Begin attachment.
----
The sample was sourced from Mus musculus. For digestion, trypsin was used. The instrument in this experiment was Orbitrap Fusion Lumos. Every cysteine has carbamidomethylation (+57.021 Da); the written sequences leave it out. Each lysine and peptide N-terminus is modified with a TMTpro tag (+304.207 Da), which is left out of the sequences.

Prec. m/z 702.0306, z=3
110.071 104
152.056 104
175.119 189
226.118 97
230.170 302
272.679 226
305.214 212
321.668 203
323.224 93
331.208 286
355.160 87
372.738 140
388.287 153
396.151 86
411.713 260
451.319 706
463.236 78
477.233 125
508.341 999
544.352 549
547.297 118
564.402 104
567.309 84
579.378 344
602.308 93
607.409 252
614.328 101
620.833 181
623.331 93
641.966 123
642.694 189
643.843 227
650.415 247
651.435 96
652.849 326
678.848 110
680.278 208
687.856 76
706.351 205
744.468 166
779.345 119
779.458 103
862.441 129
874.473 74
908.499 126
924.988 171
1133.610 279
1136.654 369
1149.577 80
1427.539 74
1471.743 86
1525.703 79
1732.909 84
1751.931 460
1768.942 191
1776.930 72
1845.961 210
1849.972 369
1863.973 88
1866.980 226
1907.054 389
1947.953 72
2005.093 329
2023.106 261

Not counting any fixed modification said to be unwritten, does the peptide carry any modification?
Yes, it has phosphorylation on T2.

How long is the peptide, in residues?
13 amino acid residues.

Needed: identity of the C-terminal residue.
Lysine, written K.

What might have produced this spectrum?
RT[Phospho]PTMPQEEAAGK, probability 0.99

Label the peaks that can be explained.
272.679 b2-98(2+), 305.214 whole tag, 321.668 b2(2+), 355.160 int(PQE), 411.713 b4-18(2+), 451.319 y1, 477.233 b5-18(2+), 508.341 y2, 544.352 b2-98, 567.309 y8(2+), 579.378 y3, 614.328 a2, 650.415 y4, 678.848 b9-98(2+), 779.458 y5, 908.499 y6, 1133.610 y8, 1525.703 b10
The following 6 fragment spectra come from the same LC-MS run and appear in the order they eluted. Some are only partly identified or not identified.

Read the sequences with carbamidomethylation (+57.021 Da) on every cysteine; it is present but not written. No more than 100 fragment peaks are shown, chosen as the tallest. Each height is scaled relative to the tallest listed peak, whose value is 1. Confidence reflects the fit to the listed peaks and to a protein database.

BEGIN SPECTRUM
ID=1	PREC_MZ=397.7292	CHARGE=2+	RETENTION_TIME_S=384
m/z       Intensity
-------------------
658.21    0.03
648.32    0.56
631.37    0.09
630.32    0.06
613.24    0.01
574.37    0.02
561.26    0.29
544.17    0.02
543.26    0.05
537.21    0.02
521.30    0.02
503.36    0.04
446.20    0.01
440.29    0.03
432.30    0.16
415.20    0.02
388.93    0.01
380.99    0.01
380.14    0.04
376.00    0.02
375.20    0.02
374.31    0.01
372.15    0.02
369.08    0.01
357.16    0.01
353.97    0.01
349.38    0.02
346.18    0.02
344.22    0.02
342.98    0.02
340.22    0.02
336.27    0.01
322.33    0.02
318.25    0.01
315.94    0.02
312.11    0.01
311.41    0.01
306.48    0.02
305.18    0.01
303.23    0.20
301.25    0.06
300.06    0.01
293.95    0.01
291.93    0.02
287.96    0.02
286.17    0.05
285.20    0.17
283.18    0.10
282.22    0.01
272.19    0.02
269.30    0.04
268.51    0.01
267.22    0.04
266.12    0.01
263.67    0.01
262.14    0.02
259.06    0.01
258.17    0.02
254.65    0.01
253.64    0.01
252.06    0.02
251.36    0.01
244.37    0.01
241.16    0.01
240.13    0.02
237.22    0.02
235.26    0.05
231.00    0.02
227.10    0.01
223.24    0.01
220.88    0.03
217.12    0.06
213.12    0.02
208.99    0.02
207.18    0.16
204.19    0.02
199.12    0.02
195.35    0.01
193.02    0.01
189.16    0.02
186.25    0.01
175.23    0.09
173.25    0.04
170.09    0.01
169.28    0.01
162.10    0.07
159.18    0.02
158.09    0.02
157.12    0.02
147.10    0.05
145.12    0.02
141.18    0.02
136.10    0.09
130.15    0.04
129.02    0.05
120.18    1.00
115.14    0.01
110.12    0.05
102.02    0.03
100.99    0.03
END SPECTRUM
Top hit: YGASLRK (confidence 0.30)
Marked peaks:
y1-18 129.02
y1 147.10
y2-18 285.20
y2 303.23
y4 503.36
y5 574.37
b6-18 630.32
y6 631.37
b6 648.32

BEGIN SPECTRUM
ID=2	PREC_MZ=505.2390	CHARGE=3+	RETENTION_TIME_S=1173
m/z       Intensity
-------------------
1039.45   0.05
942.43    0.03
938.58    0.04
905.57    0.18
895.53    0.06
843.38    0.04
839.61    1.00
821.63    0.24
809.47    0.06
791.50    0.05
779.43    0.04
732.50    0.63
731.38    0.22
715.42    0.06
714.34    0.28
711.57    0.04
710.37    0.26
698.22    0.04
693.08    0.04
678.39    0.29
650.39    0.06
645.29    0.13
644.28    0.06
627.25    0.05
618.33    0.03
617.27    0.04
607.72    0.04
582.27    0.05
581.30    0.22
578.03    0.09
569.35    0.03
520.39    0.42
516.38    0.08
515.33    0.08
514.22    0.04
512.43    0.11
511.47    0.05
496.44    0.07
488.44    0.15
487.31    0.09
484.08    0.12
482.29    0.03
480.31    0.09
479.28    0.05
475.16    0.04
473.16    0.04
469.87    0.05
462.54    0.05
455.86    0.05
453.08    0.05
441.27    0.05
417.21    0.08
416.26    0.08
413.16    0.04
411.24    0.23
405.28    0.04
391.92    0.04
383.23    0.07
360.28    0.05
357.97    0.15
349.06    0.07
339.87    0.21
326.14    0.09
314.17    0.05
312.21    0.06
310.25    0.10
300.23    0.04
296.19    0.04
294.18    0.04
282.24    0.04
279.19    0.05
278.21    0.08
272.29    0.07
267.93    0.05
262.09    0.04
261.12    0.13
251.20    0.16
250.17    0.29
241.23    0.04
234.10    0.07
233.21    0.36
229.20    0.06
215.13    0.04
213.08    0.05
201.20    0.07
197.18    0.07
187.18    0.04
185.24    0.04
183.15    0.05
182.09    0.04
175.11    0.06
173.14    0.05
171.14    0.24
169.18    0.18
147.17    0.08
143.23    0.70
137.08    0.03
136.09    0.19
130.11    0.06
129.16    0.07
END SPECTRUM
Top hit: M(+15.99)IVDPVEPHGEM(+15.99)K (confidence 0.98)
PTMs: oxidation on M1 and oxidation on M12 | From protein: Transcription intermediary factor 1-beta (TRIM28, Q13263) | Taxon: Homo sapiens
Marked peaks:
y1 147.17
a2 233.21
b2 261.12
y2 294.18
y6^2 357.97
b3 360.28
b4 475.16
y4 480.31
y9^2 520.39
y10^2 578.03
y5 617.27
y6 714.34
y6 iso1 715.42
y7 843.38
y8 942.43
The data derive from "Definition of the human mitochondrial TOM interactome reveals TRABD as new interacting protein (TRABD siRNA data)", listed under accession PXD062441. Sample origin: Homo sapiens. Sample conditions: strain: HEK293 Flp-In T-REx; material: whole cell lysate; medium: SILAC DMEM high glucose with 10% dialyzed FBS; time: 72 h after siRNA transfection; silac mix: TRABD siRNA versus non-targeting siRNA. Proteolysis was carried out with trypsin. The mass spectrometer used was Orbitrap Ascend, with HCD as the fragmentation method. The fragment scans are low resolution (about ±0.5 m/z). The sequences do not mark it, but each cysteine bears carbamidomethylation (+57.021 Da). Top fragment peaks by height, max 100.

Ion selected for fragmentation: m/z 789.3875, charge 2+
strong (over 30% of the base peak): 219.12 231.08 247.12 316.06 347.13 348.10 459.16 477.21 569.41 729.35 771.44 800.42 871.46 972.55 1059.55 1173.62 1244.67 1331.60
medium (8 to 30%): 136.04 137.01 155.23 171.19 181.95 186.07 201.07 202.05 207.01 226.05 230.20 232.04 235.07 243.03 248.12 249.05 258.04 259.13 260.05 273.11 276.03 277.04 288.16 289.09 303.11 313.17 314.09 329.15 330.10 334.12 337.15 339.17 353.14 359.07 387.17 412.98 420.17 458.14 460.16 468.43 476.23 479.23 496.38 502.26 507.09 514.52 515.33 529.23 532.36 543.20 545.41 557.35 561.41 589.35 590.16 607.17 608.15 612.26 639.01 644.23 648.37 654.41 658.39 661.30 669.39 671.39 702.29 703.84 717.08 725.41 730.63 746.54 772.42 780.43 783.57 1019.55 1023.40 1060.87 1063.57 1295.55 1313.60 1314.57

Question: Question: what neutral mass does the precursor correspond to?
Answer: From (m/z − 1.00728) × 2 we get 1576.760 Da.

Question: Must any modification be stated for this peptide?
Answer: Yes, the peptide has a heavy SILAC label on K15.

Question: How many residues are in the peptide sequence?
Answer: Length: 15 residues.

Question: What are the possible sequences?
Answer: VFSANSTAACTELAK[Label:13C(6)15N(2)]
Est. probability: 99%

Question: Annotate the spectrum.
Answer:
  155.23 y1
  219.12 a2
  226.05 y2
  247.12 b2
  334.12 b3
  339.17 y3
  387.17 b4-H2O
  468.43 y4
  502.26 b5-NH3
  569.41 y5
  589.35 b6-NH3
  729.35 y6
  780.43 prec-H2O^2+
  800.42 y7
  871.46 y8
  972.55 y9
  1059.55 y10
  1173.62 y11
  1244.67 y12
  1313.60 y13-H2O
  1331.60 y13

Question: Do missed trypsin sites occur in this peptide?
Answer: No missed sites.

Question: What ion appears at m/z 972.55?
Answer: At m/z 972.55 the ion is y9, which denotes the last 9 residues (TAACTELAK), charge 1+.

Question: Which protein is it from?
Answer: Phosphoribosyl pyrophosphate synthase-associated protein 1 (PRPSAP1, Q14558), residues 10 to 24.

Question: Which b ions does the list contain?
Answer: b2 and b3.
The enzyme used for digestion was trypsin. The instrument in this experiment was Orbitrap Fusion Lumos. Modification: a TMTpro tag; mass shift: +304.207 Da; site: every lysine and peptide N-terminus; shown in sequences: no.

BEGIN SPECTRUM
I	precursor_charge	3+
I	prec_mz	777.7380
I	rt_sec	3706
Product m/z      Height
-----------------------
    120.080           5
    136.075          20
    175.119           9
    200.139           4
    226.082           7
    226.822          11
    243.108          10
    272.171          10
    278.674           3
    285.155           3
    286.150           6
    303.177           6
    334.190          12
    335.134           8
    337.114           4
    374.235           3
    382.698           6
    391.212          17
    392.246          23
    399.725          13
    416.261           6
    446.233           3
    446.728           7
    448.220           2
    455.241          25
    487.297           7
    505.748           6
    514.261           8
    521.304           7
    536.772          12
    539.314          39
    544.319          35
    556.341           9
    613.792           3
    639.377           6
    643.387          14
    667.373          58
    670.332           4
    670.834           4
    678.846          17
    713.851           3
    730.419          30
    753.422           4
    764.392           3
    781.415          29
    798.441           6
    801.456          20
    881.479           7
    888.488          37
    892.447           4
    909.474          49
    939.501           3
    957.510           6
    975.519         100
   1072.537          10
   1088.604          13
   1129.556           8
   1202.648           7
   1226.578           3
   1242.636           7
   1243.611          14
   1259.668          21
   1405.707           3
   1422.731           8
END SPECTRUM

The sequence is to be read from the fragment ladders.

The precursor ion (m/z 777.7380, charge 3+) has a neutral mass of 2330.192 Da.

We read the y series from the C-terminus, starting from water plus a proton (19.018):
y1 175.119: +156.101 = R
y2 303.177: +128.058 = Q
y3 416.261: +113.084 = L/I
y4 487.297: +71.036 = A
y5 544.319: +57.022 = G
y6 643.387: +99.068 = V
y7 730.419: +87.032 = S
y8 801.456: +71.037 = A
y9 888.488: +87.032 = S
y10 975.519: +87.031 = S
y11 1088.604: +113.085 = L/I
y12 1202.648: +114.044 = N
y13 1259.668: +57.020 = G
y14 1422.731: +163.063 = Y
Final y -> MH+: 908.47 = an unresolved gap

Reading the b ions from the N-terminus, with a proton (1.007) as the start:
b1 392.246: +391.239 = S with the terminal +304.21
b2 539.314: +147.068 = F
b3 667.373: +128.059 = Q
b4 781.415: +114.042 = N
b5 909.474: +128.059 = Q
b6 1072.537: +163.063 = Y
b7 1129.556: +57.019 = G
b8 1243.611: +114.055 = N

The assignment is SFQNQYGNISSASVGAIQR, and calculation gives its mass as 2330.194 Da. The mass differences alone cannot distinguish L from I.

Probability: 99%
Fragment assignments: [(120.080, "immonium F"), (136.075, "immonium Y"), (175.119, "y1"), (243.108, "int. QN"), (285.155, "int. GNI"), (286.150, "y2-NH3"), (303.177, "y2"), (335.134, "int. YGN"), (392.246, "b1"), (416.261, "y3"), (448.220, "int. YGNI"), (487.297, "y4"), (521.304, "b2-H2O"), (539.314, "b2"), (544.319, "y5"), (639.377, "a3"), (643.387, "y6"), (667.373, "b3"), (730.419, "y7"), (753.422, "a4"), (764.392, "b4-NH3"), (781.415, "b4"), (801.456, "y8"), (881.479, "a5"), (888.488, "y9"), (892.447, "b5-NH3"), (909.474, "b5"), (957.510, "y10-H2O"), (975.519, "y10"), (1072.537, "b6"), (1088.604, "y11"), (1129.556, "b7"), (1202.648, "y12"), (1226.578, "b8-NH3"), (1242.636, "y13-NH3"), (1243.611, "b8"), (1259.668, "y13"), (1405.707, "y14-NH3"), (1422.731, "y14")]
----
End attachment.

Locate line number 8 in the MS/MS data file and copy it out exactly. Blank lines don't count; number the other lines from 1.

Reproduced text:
272.679 226